Senate Republicans are trying really, really hard to pretend that Donald Trump doesn't exist and that he's not the leader of the GOP so that they can get reelected in November, but Trump keeps making that hard with his continuing campaign to crucify those left in the party who aren't loyal.
In interviews on Monday evening, GOP senators lashed out at their own national party's overwhelming vote to censure Reps. Liz Cheney (R-Wyo.) and Adam Kinzinger (R-Ill.) for working on the House's investigation into the Jan. 6 Capitol attack. They warned that alienating a portion of the party for being overly anti-Trump is not a political winner heading into the midterms, a sharp message from sitting members that goes far beyond criticism already aired by a handful of GOP pundits.
Several Republican senators took more direct action: Both Lindsey Graham (R-S.C.) and Mitt Romney (R-Utah) were in communication with RNC chair Ronna McDaniel about the censure, with Graham calling her and Romney texting his niece.
“A very unfortunate decision by the RNC and a very unfortunate statement put out as well. Nothing could be further from the truth than to consider the attack on the seat of democracy as legitimate political discourse,” Romney said in an interview. Graham said the party is going in the “wrong direction” when it’s not talking about taking back control of Congress.
The RNC is supposed to be a unifying organization within the party. But its passage of a resolution censuring Cheney and Kinzinger for the “persecution of ordinary citizens engaged in legitimate political discourse” is having the opposite effect — reopening divisions between the large pro-Trump wing of the party, the smaller anti-Trump wing and the rest of a GOP still trying to find its way amid a favorable midterm cycle.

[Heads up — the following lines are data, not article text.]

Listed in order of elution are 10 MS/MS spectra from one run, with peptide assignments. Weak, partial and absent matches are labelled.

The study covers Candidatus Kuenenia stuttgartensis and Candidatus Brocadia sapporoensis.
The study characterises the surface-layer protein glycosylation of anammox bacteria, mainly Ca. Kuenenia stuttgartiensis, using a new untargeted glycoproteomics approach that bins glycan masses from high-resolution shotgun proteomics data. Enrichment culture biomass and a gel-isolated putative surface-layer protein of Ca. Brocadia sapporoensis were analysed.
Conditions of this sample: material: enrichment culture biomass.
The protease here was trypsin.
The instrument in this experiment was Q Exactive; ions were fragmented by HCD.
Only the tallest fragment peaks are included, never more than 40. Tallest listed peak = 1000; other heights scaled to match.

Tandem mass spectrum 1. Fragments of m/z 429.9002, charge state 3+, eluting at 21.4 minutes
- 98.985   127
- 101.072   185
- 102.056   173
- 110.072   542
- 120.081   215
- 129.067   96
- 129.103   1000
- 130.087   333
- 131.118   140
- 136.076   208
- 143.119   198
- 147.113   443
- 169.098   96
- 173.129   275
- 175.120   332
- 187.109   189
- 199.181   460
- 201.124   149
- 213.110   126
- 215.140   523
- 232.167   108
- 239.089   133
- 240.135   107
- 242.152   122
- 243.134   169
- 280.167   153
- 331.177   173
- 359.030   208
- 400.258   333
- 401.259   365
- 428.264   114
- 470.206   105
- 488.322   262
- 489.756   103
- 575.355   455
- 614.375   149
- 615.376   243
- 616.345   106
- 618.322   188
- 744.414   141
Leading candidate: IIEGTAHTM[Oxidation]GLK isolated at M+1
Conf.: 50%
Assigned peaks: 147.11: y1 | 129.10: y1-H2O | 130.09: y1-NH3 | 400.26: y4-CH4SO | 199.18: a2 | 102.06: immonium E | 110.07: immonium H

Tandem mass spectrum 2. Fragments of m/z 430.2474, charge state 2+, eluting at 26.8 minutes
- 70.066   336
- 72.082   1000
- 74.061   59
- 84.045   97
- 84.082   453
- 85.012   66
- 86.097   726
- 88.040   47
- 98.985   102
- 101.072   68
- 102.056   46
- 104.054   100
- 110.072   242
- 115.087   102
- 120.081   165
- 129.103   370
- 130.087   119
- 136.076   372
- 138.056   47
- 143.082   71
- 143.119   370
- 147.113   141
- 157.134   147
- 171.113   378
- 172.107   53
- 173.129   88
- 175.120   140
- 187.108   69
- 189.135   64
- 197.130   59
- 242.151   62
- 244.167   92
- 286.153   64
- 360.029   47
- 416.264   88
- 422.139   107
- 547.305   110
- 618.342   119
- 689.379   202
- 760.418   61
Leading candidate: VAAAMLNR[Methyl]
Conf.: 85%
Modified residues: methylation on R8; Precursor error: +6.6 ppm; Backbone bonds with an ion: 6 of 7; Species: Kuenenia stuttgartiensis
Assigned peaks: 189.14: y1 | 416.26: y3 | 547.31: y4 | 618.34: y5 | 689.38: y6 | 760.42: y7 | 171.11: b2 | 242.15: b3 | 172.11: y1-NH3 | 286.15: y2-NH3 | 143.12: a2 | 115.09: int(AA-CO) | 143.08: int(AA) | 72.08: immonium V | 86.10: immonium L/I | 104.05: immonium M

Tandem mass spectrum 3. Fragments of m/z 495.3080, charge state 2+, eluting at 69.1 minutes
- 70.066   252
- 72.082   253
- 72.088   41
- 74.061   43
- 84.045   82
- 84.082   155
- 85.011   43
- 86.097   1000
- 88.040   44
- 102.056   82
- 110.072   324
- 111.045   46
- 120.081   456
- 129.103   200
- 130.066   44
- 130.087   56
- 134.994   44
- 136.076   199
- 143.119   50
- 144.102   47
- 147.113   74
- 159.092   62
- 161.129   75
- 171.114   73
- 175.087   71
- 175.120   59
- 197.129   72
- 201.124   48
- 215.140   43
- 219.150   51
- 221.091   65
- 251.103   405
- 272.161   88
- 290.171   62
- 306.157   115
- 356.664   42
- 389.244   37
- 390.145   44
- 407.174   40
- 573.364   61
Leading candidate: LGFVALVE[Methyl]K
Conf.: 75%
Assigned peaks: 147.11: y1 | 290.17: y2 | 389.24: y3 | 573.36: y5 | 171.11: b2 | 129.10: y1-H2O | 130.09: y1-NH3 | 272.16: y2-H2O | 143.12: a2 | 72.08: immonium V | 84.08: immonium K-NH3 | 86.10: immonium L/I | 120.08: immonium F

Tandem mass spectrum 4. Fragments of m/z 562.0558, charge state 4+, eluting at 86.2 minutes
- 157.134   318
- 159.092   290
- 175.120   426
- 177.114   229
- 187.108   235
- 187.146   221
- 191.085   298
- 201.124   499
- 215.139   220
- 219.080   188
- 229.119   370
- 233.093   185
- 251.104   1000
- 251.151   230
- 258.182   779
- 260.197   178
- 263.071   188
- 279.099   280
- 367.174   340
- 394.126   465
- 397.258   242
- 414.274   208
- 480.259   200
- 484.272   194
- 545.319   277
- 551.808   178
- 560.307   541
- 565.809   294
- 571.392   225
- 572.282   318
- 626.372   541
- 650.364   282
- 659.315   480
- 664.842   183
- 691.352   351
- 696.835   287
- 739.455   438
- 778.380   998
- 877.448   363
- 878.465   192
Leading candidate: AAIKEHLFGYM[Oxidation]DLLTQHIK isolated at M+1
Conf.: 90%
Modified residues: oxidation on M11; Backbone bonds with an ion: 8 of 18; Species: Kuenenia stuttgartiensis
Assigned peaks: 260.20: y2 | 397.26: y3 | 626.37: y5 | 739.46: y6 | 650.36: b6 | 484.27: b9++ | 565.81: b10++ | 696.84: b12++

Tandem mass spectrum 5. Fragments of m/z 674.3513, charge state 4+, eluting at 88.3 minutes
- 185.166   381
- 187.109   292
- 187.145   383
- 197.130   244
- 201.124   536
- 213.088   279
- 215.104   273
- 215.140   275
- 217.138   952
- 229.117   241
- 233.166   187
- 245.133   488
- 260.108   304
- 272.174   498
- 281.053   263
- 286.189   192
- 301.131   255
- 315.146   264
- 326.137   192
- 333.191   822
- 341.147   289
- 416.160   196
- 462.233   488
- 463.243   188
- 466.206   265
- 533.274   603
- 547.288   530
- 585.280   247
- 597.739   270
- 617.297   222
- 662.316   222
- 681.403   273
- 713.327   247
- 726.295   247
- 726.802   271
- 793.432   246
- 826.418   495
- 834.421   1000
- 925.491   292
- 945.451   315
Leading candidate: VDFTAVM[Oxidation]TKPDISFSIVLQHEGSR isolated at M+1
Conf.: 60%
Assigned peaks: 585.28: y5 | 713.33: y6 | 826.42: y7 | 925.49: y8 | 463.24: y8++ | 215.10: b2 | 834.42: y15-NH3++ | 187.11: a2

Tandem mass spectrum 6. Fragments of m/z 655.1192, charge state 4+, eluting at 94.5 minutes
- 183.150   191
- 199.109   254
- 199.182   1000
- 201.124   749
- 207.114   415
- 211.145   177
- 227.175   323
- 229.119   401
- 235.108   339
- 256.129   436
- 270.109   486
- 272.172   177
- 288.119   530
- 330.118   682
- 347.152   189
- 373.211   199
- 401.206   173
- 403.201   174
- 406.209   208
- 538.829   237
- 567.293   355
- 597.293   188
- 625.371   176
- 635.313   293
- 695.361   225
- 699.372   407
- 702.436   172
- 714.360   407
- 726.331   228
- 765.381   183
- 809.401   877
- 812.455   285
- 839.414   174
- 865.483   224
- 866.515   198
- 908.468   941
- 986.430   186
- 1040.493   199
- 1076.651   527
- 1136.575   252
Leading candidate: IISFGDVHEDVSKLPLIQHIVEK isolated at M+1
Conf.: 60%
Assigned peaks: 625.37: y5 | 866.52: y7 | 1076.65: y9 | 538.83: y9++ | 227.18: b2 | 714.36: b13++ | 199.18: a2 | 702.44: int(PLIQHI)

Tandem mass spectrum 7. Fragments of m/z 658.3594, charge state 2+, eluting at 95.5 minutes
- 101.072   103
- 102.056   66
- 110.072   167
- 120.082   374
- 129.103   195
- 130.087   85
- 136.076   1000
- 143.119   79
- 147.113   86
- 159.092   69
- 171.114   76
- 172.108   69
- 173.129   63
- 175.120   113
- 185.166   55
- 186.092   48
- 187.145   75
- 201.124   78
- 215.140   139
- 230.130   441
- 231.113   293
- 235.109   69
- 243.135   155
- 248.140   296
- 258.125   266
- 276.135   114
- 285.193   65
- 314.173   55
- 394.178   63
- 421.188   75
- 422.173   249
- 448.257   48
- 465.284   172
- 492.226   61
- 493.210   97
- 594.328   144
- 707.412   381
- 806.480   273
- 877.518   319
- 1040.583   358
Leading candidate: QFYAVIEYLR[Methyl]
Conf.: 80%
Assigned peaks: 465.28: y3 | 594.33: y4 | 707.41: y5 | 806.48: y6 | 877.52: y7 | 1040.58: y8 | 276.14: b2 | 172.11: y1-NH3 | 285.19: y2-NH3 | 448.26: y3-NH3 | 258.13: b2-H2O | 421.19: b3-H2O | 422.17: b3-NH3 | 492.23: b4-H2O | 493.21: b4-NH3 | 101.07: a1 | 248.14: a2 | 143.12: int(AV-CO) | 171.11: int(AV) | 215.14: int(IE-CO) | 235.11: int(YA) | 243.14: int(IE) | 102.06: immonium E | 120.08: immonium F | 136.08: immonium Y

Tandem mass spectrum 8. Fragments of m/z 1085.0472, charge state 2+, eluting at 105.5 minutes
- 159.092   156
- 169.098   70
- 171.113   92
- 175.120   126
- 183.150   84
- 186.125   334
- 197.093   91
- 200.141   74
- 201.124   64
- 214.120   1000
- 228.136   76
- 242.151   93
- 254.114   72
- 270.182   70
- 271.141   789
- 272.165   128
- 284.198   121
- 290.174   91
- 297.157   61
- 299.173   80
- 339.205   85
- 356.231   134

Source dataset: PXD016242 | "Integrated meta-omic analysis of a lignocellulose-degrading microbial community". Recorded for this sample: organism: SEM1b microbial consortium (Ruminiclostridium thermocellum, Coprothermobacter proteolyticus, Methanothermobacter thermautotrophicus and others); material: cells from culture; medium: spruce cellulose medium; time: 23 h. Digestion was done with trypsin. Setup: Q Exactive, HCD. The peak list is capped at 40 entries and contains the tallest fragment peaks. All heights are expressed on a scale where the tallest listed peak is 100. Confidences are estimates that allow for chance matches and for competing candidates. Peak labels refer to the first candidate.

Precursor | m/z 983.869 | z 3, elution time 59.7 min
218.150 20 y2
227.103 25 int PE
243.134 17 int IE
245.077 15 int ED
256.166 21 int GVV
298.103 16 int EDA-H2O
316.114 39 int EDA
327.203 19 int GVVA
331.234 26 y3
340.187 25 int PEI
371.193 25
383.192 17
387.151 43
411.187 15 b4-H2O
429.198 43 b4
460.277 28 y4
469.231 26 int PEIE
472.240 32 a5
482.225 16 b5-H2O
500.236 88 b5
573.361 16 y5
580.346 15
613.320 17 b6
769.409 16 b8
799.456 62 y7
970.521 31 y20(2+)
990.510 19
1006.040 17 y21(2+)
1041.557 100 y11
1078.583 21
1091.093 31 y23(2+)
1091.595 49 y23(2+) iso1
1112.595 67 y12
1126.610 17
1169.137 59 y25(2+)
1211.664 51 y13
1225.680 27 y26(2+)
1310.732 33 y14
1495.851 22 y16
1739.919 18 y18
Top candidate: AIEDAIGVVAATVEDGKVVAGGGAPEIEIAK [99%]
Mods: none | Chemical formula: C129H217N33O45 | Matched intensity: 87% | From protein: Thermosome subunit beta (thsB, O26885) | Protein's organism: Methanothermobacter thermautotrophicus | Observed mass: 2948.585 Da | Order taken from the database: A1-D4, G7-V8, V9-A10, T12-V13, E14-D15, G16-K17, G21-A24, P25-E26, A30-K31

The intrigue will continue to play out later this week, with internal discussions in the House over the censure and future of Cheney and Kinzinger in the party.
The RNC “did say in their resolution that the job was to win elections. I agree with that. But then they go on to engage in actions that make that more challenging,” said Sen. John Cornyn (R-Texas), who is close to Senate Minority Leader Mitch McConnell. “I don’t think you can kick out of the party everybody you disagree with. Or it’s going to be a minority party.”
McConnell, who has defended Cheney in the past, said he would address the matter on Tuesday at his usual press conference. Several members of his leadership team expressed their concern about GOP infighting. Iowa Sen. Joni Ernst, the No. 5 GOP leader, said it shouldn’t be the job of the RNC to censure individual members of Congress: “I wish they wouldn’t. I would leave it up to the states.”
“We’ve got a lot of issues that we should be focusing on besides censuring two members of Congress because they have a different opinion,” said Sen. Shelley Moore Capito (R-W.Va.), who serves on McConnell’s leadership team. “I thought: Free speech for everybody.”
This is Mitch and the Senate GOP yelling "Don't make me pull this car over" while in the front passenger seat. Trump's been driving this clown car for nearly seven years now and nobody cares to listen to them anymore.
It's Trump's party and it will be for the foreseeable future.
What Senate Republicans are afraid of is Trump turning on them next.